Jonathan Weiss is a partner in the Litigation Department. Jonathan represents both plaintiffs and defendants in a wide range of high-stakes litigation, including antitrust, class action, financial services, securities and other complex commercial litigation. Jonathan has won multiple noteworthy jury verdicts, including the…

Jonathan Weiss is a partner in the Litigation Department. Jonathan represents both plaintiffs and defendants in a wide range of high-stakes litigation, including antitrust, class action, financial services, securities and other complex commercial litigation. Jonathan has won multiple noteworthy jury verdicts, including the fourth largest jury award in the history of the State of Arizona (over $110 million), and has significant appellate experience briefing and arguing appeals in both state and federal courts across the nation.

Jonathan has been recognized as a “Rising Star” by Southern California Super Lawyers every year since 2011, and was recognized by Legal 500 U.S. in their 2015 leading lawyers in appellate litigation edition, noting his “incredibly dedicated” advocacy on behalf of his clients. Jonathan has also spent considerable time on pro bono matters, for which he has been honored by Public Counsel among other organizations.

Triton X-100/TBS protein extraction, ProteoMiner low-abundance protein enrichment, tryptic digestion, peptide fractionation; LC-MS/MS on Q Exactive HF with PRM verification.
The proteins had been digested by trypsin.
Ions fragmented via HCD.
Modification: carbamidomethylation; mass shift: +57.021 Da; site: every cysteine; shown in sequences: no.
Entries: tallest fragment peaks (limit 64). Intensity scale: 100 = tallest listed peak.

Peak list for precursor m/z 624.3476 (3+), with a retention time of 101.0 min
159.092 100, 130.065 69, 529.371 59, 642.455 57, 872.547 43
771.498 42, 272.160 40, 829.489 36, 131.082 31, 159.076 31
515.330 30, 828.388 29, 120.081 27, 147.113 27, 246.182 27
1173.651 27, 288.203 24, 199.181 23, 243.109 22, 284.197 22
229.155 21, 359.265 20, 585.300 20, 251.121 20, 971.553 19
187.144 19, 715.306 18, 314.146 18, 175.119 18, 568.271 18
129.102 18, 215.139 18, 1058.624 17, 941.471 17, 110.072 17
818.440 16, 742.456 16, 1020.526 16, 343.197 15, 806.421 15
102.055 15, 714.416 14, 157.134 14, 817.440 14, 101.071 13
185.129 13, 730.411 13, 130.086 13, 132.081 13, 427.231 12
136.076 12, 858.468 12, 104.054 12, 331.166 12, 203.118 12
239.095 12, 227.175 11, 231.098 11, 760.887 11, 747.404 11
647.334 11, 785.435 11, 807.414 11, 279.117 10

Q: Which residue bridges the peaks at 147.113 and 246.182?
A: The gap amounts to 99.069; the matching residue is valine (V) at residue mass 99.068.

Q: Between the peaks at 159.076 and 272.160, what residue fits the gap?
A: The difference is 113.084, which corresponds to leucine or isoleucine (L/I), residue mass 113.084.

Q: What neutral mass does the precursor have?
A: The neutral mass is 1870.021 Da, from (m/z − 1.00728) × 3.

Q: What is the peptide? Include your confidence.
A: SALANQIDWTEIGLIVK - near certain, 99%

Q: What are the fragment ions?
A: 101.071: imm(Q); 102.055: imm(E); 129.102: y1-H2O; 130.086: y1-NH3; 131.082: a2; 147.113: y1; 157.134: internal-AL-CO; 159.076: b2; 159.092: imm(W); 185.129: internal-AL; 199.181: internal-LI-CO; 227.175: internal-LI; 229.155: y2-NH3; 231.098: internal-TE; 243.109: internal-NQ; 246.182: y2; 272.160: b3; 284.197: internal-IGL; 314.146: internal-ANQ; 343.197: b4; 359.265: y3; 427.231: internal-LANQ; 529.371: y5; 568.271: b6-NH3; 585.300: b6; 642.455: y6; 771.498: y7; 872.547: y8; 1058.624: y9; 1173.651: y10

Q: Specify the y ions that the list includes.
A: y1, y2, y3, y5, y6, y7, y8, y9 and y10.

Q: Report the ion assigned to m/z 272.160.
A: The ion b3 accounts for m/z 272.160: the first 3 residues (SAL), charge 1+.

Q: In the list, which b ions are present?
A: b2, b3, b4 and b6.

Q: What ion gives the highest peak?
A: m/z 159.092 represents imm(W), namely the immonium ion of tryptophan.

In addition to his busy practice, Jonathan has taught courses on Ninth Circuit appellate advocacy throughout Southern California and has lectured at several universities nationally, including Harvard Law School, UCLA Law School, the University of Illinois and the University of Pittsburgh. Jonathan is also a member of the Pacific Council on International Policy.

Photo of Michael R. Hackett Michael R. Hackett

Mike Hackett is a partner in the Litigation Department and Co-Head of the Asset Management Litigation practice. An experienced litigator and trial lawyer, Mike’s practice focuses on complex commercial litigation, with a particular emphasis on asset management, financial services, M&A, shareholder, and life…

Mike Hackett is a partner in the Litigation Department and Co-Head of the Asset Management Litigation practice. An experienced litigator and trial lawyer, Mike’s practice focuses on complex commercial litigation, with a particular emphasis on asset management, financial services, M&A, shareholder, and life sciences disputes.

A significant portion of Mike’s practice concerns disputes and regulation involving private funds, including private equity, venture capital, hedge, real estate and private credit funds, as well as their sponsors, partners, investors, portfolio companies, and officers and directors. Mike’s experience representing private fund clients runs the gamut, from control contests within advisers, to disputes between limited partners and general partners, to representation of investment advisers in connection with regulatory examinations, investigations and enforcement matters. Mike routinely represents funds, fund sponsors, portfolio companies, and their officers and directors, including in significant post-closing M&A disputes.